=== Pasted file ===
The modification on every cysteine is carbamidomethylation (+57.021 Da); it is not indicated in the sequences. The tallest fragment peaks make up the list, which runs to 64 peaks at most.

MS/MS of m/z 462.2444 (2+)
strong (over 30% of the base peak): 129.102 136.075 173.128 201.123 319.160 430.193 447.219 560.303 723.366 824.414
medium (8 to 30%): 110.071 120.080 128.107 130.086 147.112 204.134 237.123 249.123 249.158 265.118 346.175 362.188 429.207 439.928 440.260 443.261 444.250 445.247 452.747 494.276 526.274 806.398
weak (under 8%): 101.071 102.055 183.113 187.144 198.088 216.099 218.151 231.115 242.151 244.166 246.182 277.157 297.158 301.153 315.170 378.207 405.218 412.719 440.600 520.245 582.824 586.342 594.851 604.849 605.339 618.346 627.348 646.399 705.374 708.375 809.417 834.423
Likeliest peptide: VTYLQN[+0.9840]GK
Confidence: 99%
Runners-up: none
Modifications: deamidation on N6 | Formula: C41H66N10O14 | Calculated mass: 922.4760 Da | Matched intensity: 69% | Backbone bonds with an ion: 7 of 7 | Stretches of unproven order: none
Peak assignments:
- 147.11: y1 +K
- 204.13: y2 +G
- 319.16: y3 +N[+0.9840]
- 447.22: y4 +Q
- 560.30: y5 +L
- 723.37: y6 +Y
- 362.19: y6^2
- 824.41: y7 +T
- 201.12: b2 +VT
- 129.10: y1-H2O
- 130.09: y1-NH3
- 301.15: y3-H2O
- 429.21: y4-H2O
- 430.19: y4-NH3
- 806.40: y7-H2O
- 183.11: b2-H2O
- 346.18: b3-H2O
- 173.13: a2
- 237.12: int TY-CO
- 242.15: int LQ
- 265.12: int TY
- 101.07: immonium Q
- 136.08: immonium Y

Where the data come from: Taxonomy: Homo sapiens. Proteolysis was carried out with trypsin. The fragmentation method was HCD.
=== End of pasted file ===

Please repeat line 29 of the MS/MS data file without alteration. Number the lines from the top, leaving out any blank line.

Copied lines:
- 237.12: int TY-CO